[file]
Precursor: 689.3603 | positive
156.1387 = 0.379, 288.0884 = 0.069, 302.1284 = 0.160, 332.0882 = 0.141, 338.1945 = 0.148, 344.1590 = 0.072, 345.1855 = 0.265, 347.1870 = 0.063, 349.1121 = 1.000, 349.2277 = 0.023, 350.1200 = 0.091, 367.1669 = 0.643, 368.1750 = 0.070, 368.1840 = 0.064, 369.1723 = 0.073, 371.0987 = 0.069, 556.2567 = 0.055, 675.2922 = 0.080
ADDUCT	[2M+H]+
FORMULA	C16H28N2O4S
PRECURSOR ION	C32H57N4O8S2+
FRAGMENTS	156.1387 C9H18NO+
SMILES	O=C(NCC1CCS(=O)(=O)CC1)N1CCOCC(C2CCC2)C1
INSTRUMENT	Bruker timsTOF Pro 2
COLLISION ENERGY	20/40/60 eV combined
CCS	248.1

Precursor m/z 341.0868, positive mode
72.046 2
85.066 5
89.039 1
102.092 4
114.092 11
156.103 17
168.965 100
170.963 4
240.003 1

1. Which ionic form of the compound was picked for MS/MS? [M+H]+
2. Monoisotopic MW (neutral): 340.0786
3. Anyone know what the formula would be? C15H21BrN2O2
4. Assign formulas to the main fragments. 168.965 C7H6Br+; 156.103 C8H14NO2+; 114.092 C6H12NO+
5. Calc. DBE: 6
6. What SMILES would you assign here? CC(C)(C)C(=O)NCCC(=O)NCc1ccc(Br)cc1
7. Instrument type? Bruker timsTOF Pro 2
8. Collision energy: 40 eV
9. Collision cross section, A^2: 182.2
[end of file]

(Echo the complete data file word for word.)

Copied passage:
Precursor: 689.3603 | positive
156.1387 = 0.379, 288.0884 = 0.069, 302.1284 = 0.160, 332.0882 = 0.141, 338.1945 = 0.148, 344.1590 = 0.072, 345.1855 = 0.265, 347.1870 = 0.063, 349.1121 = 1.000, 349.2277 = 0.023, 350.1200 = 0.091, 367.1669 = 0.643, 368.1750 = 0.070, 368.1840 = 0.064, 369.1723 = 0.073, 371.0987 = 0.069, 556.2567 = 0.055, 675.2922 = 0.080
ADDUCT	[2M+H]+
FORMULA	C16H28N2O4S
PRECURSOR ION	C32H57N4O8S2+
FRAGMENTS	156.1387 C9H18NO+
SMILES	O=C(NCC1CCS(=O)(=O)CC1)N1CCOCC(C2CCC2)C1
INSTRUMENT	Bruker timsTOF Pro 2
COLLISION ENERGY	20/40/60 eV combined
CCS	248.1

Precursor m/z 341.0868, positive mode
72.046 2
85.066 5
89.039 1
102.092 4
114.092 11
156.103 17
168.965 100
170.963 4
240.003 1

1. Which ionic form of the compound was picked for MS/MS? [M+H]+
2. Monoisotopic MW (neutral): 340.0786
3. Anyone know what the formula would be? C15H21BrN2O2
4. Assign formulas to the main fragments. 168.965 C7H6Br+; 156.103 C8H14NO2+; 114.092 C6H12NO+
5. Calc. DBE: 6
6. What SMILES would you assign here? CC(C)(C)C(=O)NCCC(=O)NCc1ccc(Br)cc1
7. Instrument type? Bruker timsTOF Pro 2
8. Collision energy: 40 eV
9. Collision cross section, A^2: 182.2